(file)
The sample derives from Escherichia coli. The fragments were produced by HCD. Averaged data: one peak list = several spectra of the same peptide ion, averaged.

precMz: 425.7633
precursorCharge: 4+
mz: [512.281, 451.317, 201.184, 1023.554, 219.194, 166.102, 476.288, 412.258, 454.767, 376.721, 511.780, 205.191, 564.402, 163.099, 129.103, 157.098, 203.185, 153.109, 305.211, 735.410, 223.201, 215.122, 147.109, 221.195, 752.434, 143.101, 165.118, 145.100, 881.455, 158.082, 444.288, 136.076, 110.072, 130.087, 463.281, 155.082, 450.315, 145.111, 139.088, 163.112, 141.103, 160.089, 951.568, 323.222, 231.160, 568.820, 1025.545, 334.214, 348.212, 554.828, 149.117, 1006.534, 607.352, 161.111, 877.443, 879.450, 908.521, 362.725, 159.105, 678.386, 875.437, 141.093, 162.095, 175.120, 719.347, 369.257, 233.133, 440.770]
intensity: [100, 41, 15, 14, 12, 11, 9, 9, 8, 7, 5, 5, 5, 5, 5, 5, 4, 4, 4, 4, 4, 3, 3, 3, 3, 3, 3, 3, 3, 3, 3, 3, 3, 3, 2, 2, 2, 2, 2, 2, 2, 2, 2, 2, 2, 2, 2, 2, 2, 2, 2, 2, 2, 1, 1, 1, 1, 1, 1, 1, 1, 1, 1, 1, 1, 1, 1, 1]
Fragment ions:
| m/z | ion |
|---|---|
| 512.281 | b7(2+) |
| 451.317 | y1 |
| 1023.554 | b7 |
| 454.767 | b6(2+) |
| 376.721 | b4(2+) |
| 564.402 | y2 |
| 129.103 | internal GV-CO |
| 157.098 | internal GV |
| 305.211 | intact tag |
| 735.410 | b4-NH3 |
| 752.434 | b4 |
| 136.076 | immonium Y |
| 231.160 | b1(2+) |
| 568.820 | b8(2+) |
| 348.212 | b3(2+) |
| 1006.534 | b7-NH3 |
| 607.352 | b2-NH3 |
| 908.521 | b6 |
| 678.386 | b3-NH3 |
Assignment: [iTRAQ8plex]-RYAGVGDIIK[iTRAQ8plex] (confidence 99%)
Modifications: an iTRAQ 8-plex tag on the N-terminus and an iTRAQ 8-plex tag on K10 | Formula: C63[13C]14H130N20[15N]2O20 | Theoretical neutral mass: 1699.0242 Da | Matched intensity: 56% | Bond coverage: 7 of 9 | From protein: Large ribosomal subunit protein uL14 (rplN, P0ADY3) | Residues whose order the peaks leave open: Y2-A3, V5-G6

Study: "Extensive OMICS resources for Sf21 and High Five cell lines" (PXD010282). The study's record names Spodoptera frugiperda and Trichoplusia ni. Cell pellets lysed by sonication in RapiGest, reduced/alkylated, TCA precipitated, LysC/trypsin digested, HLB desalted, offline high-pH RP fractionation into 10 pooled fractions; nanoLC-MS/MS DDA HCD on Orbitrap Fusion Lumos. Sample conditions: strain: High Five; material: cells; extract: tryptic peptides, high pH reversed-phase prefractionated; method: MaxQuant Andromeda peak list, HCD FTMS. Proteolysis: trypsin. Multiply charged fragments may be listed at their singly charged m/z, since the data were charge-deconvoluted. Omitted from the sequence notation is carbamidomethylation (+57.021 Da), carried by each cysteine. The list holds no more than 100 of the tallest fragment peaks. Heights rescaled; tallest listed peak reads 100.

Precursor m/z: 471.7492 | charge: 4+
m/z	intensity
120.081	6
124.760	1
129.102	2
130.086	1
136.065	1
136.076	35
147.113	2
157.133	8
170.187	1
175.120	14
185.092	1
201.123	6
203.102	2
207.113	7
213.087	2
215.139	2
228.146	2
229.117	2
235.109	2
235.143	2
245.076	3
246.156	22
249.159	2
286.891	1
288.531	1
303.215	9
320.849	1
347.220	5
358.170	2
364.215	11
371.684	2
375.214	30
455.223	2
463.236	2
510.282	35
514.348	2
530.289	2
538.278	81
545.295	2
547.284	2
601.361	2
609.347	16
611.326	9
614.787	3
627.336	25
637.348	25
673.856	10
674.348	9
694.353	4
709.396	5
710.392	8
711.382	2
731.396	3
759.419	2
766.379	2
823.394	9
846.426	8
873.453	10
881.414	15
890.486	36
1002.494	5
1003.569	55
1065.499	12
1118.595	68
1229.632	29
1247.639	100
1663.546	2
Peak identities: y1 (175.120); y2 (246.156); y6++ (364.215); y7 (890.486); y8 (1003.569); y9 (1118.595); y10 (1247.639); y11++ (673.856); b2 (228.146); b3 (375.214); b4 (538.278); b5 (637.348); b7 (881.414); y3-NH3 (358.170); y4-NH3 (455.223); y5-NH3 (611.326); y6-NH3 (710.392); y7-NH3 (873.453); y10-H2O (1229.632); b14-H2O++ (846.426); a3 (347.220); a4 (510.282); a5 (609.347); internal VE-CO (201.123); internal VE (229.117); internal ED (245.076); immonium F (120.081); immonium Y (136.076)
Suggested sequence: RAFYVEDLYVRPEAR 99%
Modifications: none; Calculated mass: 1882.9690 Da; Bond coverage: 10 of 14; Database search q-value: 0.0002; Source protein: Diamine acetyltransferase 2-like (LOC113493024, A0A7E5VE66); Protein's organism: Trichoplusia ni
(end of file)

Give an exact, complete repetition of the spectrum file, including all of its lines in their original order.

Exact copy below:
The sample derives from Escherichia coli. The fragments were produced by HCD. Averaged data: one peak list = several spectra of the same peptide ion, averaged.

precMz: 425.7633
precursorCharge: 4+
mz: [512.281, 451.317, 201.184, 1023.554, 219.194, 166.102, 476.288, 412.258, 454.767, 376.721, 511.780, 205.191, 564.402, 163.099, 129.103, 157.098, 203.185, 153.109, 305.211, 735.410, 223.201, 215.122, 147.109, 221.195, 752.434, 143.101, 165.118, 145.100, 881.455, 158.082, 444.288, 136.076, 110.072, 130.087, 463.281, 155.082, 450.315, 145.111, 139.088, 163.112, 141.103, 160.089, 951.568, 323.222, 231.160, 568.820, 1025.545, 334.214, 348.212, 554.828, 149.117, 1006.534, 607.352, 161.111, 877.443, 879.450, 908.521, 362.725, 159.105, 678.386, 875.437, 141.093, 162.095, 175.120, 719.347, 369.257, 233.133, 440.770]
intensity: [100, 41, 15, 14, 12, 11, 9, 9, 8, 7, 5, 5, 5, 5, 5, 5, 4, 4, 4, 4, 4, 3, 3, 3, 3, 3, 3, 3, 3, 3, 3, 3, 3, 3, 2, 2, 2, 2, 2, 2, 2, 2, 2, 2, 2, 2, 2, 2, 2, 2, 2, 2, 2, 1, 1, 1, 1, 1, 1, 1, 1, 1, 1, 1, 1, 1, 1, 1]
Fragment ions:
| m/z | ion |
|---|---|
| 512.281 | b7(2+) |
| 451.317 | y1 |
| 1023.554 | b7 |
| 454.767 | b6(2+) |
| 376.721 | b4(2+) |
| 564.402 | y2 |
| 129.103 | internal GV-CO |
| 157.098 | internal GV |
| 305.211 | intact tag |
| 735.410 | b4-NH3 |
| 752.434 | b4 |
| 136.076 | immonium Y |
| 231.160 | b1(2+) |
| 568.820 | b8(2+) |
| 348.212 | b3(2+) |
| 1006.534 | b7-NH3 |
| 607.352 | b2-NH3 |
| 908.521 | b6 |
| 678.386 | b3-NH3 |
Assignment: [iTRAQ8plex]-RYAGVGDIIK[iTRAQ8plex] (confidence 99%)
Modifications: an iTRAQ 8-plex tag on the N-terminus and an iTRAQ 8-plex tag on K10 | Formula: C63[13C]14H130N20[15N]2O20 | Theoretical neutral mass: 1699.0242 Da | Matched intensity: 56% | Bond coverage: 7 of 9 | From protein: Large ribosomal subunit protein uL14 (rplN, P0ADY3) | Residues whose order the peaks leave open: Y2-A3, V5-G6

Study: "Extensive OMICS resources for Sf21 and High Five cell lines" (PXD010282). The study's record names Spodoptera frugiperda and Trichoplusia ni. Cell pellets lysed by sonication in RapiGest, reduced/alkylated, TCA precipitated, LysC/trypsin digested, HLB desalted, offline high-pH RP fractionation into 10 pooled fractions; nanoLC-MS/MS DDA HCD on Orbitrap Fusion Lumos. Sample conditions: strain: High Five; material: cells; extract: tryptic peptides, high pH reversed-phase prefractionated; method: MaxQuant Andromeda peak list, HCD FTMS. Proteolysis: trypsin. Multiply charged fragments may be listed at their singly charged m/z, since the data were charge-deconvoluted. Omitted from the sequence notation is carbamidomethylation (+57.021 Da), carried by each cysteine. The list holds no more than 100 of the tallest fragment peaks. Heights rescaled; tallest listed peak reads 100.

Precursor m/z: 471.7492 | charge: 4+
m/z	intensity
120.081	6
124.760	1
129.102	2
130.086	1
136.065	1
136.076	35
147.113	2
157.133	8
170.187	1
175.120	14
185.092	1
201.123	6
203.102	2
207.113	7
213.087	2
215.139	2
228.146	2
229.117	2
235.109	2
235.143	2
245.076	3
246.156	22
249.159	2
286.891	1
288.531	1
303.215	9
320.849	1
347.220	5
358.170	2
364.215	11
371.684	2
375.214	30
455.223	2
463.236	2
510.282	35
514.348	2
530.289	2
538.278	81
545.295	2
547.284	2
601.361	2
609.347	16
611.326	9
614.787	3
627.336	25
637.348	25
673.856	10
674.348	9
694.353	4
709.396	5
710.392	8
711.382	2
731.396	3
759.419	2
766.379	2
823.394	9
846.426	8
873.453	10
881.414	15
890.486	36
1002.494	5
1003.569	55
1065.499	12
1118.595	68
1229.632	29
1247.639	100
1663.546	2
Peak identities: y1 (175.120); y2 (246.156); y6++ (364.215); y7 (890.486); y8 (1003.569); y9 (1118.595); y10 (1247.639); y11++ (673.856); b2 (228.146); b3 (375.214); b4 (538.278); b5 (637.348); b7 (881.414); y3-NH3 (358.170); y4-NH3 (455.223); y5-NH3 (611.326); y6-NH3 (710.392); y7-NH3 (873.453); y10-H2O (1229.632); b14-H2O++ (846.426); a3 (347.220); a4 (510.282); a5 (609.347); internal VE-CO (201.123); internal VE (229.117); internal ED (245.076); immonium F (120.081); immonium Y (136.076)
Suggested sequence: RAFYVEDLYVRPEAR 99%
Modifications: none; Calculated mass: 1882.9690 Da; Bond coverage: 10 of 14; Database search q-value: 0.0002; Source protein: Diamine acetyltransferase 2-like (LOC113493024, A0A7E5VE66); Protein's organism: Trichoplusia ni